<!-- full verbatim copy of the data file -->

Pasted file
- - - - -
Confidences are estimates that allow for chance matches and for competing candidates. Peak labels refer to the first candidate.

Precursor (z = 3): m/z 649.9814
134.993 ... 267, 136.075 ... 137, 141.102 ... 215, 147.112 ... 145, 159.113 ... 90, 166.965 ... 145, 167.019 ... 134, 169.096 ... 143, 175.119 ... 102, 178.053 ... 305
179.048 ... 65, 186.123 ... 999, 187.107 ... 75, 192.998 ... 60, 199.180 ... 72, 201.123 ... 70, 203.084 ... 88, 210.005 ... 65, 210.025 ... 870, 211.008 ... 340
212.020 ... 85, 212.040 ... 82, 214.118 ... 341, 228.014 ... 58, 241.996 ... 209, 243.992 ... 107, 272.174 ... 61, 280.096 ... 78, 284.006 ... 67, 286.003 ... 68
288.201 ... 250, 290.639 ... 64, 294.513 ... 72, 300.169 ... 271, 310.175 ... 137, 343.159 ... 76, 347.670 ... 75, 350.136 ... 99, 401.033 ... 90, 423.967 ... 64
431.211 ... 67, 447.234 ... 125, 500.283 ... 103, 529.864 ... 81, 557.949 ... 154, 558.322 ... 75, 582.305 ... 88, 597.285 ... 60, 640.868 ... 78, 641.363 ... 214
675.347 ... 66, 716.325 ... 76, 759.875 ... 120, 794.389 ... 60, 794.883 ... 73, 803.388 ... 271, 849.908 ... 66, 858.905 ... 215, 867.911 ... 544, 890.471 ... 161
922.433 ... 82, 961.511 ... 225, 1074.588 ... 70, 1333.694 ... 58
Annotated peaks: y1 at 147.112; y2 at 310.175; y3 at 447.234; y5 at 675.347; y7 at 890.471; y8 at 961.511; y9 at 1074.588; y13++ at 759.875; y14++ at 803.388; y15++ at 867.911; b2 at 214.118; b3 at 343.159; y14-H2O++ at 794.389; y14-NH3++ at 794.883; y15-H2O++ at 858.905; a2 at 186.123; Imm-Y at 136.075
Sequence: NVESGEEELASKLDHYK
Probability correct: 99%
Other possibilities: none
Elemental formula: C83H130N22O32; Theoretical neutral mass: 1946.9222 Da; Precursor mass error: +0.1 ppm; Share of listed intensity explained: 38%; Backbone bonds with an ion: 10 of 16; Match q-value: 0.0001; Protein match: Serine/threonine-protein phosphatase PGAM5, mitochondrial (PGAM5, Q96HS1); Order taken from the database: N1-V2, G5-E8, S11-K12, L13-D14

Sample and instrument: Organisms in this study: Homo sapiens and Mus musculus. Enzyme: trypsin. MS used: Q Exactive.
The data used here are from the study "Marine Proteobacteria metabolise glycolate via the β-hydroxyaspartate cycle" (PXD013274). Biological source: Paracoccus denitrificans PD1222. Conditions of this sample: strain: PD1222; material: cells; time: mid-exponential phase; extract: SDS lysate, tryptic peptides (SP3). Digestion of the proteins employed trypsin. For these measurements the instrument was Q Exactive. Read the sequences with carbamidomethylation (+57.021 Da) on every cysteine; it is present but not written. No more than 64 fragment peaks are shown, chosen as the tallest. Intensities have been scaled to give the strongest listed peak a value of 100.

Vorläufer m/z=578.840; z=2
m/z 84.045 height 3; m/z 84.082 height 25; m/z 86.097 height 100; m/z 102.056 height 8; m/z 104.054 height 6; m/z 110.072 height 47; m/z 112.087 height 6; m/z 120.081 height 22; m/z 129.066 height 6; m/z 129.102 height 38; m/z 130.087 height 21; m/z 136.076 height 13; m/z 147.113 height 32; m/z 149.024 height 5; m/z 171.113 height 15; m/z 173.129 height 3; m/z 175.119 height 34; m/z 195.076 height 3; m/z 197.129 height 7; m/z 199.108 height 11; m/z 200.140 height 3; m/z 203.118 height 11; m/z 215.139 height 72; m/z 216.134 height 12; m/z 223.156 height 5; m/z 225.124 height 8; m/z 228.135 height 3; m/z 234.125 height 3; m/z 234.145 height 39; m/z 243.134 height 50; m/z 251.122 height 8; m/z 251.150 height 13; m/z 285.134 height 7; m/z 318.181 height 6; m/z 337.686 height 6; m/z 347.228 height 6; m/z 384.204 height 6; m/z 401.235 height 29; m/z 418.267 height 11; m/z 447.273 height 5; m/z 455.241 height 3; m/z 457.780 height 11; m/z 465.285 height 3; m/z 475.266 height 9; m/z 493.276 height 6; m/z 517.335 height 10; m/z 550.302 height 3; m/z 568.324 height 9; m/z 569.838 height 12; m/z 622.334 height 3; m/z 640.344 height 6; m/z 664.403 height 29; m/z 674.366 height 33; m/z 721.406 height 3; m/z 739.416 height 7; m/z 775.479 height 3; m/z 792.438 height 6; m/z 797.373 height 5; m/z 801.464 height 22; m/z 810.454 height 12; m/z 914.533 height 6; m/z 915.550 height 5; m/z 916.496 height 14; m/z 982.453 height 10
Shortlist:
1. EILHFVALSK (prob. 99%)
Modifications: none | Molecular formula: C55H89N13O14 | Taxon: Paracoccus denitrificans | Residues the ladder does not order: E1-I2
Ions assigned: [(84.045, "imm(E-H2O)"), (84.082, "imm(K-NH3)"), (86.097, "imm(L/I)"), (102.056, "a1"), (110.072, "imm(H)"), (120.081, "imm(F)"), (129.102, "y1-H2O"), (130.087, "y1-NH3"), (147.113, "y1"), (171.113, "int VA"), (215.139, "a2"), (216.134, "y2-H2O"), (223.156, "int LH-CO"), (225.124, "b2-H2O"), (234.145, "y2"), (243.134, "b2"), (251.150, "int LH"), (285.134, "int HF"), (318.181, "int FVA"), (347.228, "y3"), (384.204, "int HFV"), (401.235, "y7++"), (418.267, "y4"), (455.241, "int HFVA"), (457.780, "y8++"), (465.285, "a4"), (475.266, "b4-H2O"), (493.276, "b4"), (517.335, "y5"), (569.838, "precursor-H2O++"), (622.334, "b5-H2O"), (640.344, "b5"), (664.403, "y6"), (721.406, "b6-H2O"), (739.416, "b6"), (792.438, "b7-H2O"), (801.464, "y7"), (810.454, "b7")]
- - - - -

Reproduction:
Confidences are estimates that allow for chance matches and for competing candidates. Peak labels refer to the first candidate.

Precursor (z = 3): m/z 649.9814
134.993 ... 267, 136.075 ... 137, 141.102 ... 215, 147.112 ... 145, 159.113 ... 90, 166.965 ... 145, 167.019 ... 134, 169.096 ... 143, 175.119 ... 102, 178.053 ... 305
179.048 ... 65, 186.123 ... 999, 187.107 ... 75, 192.998 ... 60, 199.180 ... 72, 201.123 ... 70, 203.084 ... 88, 210.005 ... 65, 210.025 ... 870, 211.008 ... 340
212.020 ... 85, 212.040 ... 82, 214.118 ... 341, 228.014 ... 58, 241.996 ... 209, 243.992 ... 107, 272.174 ... 61, 280.096 ... 78, 284.006 ... 67, 286.003 ... 68
288.201 ... 250, 290.639 ... 64, 294.513 ... 72, 300.169 ... 271, 310.175 ... 137, 343.159 ... 76, 347.670 ... 75, 350.136 ... 99, 401.033 ... 90, 423.967 ... 64
431.211 ... 67, 447.234 ... 125, 500.283 ... 103, 529.864 ... 81, 557.949 ... 154, 558.322 ... 75, 582.305 ... 88, 597.285 ... 60, 640.868 ... 78, 641.363 ... 214
675.347 ... 66, 716.325 ... 76, 759.875 ... 120, 794.389 ... 60, 794.883 ... 73, 803.388 ... 271, 849.908 ... 66, 858.905 ... 215, 867.911 ... 544, 890.471 ... 161
922.433 ... 82, 961.511 ... 225, 1074.588 ... 70, 1333.694 ... 58
Annotated peaks: y1 at 147.112; y2 at 310.175; y3 at 447.234; y5 at 675.347; y7 at 890.471; y8 at 961.511; y9 at 1074.588; y13++ at 759.875; y14++ at 803.388; y15++ at 867.911; b2 at 214.118; b3 at 343.159; y14-H2O++ at 794.389; y14-NH3++ at 794.883; y15-H2O++ at 858.905; a2 at 186.123; Imm-Y at 136.075
Sequence: NVESGEEELASKLDHYK
Probability correct: 99%
Other possibilities: none
Elemental formula: C83H130N22O32; Theoretical neutral mass: 1946.9222 Da; Precursor mass error: +0.1 ppm; Share of listed intensity explained: 38%; Backbone bonds with an ion: 10 of 16; Match q-value: 0.0001; Protein match: Serine/threonine-protein phosphatase PGAM5, mitochondrial (PGAM5, Q96HS1); Order taken from the database: N1-V2, G5-E8, S11-K12, L13-D14

Sample and instrument: Organisms in this study: Homo sapiens and Mus musculus. Enzyme: trypsin. MS used: Q Exactive.
The data used here are from the study "Marine Proteobacteria metabolise glycolate via the β-hydroxyaspartate cycle" (PXD013274). Biological source: Paracoccus denitrificans PD1222. Conditions of this sample: strain: PD1222; material: cells; time: mid-exponential phase; extract: SDS lysate, tryptic peptides (SP3). Digestion of the proteins employed trypsin. For these measurements the instrument was Q Exactive. Read the sequences with carbamidomethylation (+57.021 Da) on every cysteine; it is present but not written. No more than 64 fragment peaks are shown, chosen as the tallest. Intensities have been scaled to give the strongest listed peak a value of 100.

Vorläufer m/z=578.840; z=2
m/z 84.045 height 3; m/z 84.082 height 25; m/z 86.097 height 100; m/z 102.056 height 8; m/z 104.054 height 6; m/z 110.072 height 47; m/z 112.087 height 6; m/z 120.081 height 22; m/z 129.066 height 6; m/z 129.102 height 38; m/z 130.087 height 21; m/z 136.076 height 13; m/z 147.113 height 32; m/z 149.024 height 5; m/z 171.113 height 15; m/z 173.129 height 3; m/z 175.119 height 34; m/z 195.076 height 3; m/z 197.129 height 7; m/z 199.108 height 11; m/z 200.140 height 3; m/z 203.118 height 11; m/z 215.139 height 72; m/z 216.134 height 12; m/z 223.156 height 5; m/z 225.124 height 8; m/z 228.135 height 3; m/z 234.125 height 3; m/z 234.145 height 39; m/z 243.134 height 50; m/z 251.122 height 8; m/z 251.150 height 13; m/z 285.134 height 7; m/z 318.181 height 6; m/z 337.686 height 6; m/z 347.228 height 6; m/z 384.204 height 6; m/z 401.235 height 29; m/z 418.267 height 11; m/z 447.273 height 5; m/z 455.241 height 3; m/z 457.780 height 11; m/z 465.285 height 3; m/z 475.266 height 9; m/z 493.276 height 6; m/z 517.335 height 10; m/z 550.302 height 3; m/z 568.324 height 9; m/z 569.838 height 12; m/z 622.334 height 3; m/z 640.344 height 6; m/z 664.403 height 29; m/z 674.366 height 33; m/z 721.406 height 3; m/z 739.416 height 7; m/z 775.479 height 3; m/z 792.438 height 6; m/z 797.373 height 5; m/z 801.464 height 22; m/z 810.454 height 12; m/z 914.533 height 6; m/z 915.550 height 5; m/z 916.496 height 14; m/z 982.453 height 10
Shortlist:
1. EILHFVALSK (prob. 99%)
Modifications: none | Molecular formula: C55H89N13O14 | Taxon: Paracoccus denitrificans | Residues the ladder does not order: E1-I2
Ions assigned: [(84.045, "imm(E-H2O)"), (84.082, "imm(K-NH3)"), (86.097, "imm(L/I)"), (102.056, "a1"), (110.072, "imm(H)"), (120.081, "imm(F)"), (129.102, "y1-H2O"), (130.087, "y1-NH3"), (147.113, "y1"), (171.113, "int VA"), (215.139, "a2"), (216.134, "y2-H2O"), (223.156, "int LH-CO"), (225.124, "b2-H2O"), (234.145, "y2"), (243.134, "b2"), (251.150, "int LH"), (285.134, "int HF"), (318.181, "int FVA"), (347.228, "y3"), (384.204, "int HFV"), (401.235, "y7++"), (418.267, "y4"), (455.241, "int HFVA"), (457.780, "y8++"), (465.285, "a4"), (475.266, "b4-H2O"), (493.276, "b4"), (517.335, "y5"), (569.838, "precursor-H2O++"), (622.334, "b5-H2O"), (640.344, "b5"), (664.403, "y6"), (721.406, "b6-H2O"), (739.416, "b6"), (792.438, "b7-H2O"), (801.464, "y7"), (810.454, "b7")]